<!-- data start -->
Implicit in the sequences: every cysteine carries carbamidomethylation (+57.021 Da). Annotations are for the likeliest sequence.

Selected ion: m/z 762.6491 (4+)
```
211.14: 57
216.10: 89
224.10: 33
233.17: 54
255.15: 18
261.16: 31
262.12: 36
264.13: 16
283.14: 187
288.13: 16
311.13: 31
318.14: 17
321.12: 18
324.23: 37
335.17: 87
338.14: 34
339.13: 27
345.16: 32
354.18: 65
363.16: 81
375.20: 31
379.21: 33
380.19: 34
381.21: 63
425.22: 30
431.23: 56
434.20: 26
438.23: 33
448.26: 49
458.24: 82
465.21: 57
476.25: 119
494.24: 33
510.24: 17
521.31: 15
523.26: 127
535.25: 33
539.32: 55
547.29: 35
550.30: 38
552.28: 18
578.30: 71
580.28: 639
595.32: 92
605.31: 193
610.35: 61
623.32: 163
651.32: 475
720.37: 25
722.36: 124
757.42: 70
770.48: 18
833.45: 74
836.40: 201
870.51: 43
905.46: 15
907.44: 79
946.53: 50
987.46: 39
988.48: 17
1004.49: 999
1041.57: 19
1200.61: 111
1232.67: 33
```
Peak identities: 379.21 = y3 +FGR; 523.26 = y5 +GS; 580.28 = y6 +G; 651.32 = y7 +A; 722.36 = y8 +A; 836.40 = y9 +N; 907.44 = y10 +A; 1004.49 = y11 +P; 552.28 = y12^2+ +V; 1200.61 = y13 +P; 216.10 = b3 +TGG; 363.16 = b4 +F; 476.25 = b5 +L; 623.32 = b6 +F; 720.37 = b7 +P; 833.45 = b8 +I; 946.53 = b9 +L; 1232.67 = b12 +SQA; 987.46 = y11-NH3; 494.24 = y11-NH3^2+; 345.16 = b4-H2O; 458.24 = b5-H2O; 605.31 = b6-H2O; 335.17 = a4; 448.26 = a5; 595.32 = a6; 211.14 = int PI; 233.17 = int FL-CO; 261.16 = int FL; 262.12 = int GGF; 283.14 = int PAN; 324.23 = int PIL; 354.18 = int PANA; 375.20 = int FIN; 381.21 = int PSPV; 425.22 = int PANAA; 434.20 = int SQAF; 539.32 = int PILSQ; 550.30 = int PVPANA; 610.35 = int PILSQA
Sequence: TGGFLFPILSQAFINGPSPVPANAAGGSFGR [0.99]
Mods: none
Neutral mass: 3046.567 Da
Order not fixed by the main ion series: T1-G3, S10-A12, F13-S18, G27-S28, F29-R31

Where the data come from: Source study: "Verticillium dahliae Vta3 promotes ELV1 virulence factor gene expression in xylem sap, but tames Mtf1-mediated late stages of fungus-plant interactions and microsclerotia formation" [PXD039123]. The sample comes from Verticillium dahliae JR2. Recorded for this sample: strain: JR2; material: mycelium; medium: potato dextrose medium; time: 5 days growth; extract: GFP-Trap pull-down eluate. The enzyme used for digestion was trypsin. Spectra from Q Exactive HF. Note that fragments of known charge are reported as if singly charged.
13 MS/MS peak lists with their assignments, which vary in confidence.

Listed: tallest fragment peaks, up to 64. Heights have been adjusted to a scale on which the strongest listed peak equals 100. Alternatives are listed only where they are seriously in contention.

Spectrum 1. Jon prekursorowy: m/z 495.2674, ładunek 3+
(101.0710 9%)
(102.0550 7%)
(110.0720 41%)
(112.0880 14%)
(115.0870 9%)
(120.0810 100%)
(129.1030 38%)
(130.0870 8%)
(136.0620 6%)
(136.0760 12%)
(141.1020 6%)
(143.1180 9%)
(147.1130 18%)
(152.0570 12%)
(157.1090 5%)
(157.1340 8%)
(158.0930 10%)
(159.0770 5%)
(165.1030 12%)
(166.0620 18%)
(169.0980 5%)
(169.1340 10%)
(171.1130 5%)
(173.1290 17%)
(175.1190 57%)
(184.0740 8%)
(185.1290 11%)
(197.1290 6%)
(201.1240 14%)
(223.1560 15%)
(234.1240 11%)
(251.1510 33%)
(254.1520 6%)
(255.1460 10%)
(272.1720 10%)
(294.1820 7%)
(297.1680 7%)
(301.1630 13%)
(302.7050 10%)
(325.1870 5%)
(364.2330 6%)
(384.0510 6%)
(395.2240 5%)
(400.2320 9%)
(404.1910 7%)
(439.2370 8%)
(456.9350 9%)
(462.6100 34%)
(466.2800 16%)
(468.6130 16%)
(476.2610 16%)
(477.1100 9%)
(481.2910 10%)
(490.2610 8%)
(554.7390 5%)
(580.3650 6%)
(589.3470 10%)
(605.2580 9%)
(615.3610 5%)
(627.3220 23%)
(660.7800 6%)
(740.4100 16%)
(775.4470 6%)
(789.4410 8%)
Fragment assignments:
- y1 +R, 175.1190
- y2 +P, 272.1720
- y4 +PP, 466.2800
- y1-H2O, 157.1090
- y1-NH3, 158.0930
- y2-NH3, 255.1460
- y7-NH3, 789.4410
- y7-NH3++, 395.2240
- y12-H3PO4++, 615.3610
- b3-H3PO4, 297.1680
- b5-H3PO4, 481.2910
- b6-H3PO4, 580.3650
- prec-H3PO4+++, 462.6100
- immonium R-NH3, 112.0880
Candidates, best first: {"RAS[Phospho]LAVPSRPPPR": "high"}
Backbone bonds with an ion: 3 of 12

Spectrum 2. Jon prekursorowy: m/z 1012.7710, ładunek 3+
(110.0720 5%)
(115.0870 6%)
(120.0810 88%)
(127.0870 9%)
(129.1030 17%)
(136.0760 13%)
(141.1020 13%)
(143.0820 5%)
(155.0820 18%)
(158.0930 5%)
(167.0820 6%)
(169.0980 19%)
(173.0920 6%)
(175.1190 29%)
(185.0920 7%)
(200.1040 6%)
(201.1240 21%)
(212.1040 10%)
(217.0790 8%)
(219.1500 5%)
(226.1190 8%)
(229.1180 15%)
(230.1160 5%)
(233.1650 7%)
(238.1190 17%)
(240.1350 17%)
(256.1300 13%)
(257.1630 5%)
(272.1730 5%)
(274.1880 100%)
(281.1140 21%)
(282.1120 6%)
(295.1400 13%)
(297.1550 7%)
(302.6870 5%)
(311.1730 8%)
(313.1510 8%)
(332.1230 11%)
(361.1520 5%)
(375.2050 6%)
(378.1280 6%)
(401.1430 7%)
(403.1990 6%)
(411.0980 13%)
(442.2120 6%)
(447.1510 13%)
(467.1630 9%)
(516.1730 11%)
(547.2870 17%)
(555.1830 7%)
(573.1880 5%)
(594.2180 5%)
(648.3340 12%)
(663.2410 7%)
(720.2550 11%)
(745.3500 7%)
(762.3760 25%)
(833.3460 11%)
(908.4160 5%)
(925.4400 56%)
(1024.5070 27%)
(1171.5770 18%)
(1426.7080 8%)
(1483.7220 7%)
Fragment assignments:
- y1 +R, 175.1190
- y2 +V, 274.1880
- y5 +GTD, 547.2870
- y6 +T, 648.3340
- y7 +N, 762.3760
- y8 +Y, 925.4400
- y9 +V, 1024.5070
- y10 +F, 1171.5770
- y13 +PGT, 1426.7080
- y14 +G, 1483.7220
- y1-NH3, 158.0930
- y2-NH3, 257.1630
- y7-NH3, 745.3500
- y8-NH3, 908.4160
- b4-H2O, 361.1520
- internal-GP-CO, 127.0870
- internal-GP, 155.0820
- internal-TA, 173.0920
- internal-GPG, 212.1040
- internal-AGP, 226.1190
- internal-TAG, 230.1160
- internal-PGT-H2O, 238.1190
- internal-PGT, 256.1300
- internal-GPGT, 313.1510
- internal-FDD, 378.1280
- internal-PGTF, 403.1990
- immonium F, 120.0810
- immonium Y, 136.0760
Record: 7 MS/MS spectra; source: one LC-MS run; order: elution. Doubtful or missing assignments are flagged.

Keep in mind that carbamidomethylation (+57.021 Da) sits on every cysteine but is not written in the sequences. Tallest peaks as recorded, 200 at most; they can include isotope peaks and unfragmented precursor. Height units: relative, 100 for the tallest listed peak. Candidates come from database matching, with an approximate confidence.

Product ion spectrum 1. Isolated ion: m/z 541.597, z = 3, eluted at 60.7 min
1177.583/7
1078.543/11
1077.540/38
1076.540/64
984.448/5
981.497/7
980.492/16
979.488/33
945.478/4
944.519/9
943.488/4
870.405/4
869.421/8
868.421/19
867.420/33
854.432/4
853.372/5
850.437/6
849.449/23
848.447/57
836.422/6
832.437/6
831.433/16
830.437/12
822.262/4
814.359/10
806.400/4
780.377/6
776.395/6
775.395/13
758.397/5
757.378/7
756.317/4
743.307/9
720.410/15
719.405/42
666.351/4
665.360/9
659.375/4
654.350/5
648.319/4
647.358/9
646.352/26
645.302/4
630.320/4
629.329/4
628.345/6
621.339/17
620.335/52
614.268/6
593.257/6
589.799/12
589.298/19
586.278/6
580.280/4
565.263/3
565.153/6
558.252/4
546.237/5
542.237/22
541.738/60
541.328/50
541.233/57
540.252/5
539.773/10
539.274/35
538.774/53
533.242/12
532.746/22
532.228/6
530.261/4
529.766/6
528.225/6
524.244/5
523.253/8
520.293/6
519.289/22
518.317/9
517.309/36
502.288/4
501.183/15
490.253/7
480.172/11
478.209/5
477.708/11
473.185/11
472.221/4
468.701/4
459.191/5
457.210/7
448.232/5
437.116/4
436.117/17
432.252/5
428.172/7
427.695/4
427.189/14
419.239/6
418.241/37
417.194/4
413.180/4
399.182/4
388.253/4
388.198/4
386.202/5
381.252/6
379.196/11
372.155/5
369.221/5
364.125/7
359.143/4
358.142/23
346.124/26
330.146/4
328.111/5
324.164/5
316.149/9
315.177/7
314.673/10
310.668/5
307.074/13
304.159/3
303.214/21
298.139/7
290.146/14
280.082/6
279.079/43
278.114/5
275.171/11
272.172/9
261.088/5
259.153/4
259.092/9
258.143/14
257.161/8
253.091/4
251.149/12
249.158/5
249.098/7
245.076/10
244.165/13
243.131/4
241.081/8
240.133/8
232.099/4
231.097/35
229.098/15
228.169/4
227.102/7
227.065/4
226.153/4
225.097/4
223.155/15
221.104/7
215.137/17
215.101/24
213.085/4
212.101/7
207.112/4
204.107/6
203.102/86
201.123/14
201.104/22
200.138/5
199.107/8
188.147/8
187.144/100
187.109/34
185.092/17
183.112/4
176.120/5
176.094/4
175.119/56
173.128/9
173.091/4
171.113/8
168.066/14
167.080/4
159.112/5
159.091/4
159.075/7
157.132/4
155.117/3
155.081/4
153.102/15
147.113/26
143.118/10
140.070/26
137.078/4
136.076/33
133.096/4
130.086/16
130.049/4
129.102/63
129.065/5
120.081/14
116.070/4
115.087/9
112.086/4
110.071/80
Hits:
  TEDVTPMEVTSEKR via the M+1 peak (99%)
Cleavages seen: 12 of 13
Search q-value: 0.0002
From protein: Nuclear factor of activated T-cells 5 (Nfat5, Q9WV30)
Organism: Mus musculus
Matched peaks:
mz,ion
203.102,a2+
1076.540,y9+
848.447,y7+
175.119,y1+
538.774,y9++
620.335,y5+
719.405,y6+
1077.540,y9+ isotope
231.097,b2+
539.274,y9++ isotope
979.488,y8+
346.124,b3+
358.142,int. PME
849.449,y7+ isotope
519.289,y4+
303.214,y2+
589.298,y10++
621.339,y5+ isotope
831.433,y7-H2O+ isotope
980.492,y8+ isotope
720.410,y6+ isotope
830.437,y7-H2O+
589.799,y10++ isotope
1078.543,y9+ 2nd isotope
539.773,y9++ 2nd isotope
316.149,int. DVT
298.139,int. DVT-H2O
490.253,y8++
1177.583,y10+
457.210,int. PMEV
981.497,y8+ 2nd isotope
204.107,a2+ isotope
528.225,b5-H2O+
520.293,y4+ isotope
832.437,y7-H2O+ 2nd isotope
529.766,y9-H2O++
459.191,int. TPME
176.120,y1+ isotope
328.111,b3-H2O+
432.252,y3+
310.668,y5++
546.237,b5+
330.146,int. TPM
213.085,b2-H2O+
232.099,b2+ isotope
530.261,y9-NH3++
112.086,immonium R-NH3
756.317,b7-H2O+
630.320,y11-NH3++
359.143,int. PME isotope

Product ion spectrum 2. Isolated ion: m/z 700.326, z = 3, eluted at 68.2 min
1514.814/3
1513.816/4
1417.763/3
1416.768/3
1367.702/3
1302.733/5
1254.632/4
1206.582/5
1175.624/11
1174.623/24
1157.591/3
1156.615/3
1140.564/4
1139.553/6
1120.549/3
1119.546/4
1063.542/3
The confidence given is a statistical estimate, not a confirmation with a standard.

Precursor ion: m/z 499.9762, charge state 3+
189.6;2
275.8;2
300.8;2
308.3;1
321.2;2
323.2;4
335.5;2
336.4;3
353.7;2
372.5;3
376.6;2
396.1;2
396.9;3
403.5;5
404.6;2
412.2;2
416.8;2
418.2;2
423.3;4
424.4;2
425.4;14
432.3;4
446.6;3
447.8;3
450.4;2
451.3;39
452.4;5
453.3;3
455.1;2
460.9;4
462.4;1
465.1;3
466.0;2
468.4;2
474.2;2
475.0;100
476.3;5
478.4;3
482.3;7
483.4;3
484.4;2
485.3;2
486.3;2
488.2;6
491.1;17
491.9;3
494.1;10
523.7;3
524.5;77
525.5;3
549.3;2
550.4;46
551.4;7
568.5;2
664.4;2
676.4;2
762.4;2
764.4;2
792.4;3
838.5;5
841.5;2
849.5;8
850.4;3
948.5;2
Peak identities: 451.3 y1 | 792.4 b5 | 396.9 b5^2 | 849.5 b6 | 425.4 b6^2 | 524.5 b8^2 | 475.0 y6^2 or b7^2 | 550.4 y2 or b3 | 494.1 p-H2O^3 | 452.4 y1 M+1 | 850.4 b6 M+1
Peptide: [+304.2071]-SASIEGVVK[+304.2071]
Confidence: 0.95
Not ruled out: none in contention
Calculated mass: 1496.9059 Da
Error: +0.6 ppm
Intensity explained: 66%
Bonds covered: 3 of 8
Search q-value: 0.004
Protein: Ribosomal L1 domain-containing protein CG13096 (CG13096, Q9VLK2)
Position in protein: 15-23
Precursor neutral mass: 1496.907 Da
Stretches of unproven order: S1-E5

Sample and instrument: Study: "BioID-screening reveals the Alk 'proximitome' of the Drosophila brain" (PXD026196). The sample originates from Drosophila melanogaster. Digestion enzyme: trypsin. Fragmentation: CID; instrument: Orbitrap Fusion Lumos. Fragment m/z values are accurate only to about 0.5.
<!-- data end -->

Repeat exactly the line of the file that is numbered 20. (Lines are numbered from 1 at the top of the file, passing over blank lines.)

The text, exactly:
339.13: 27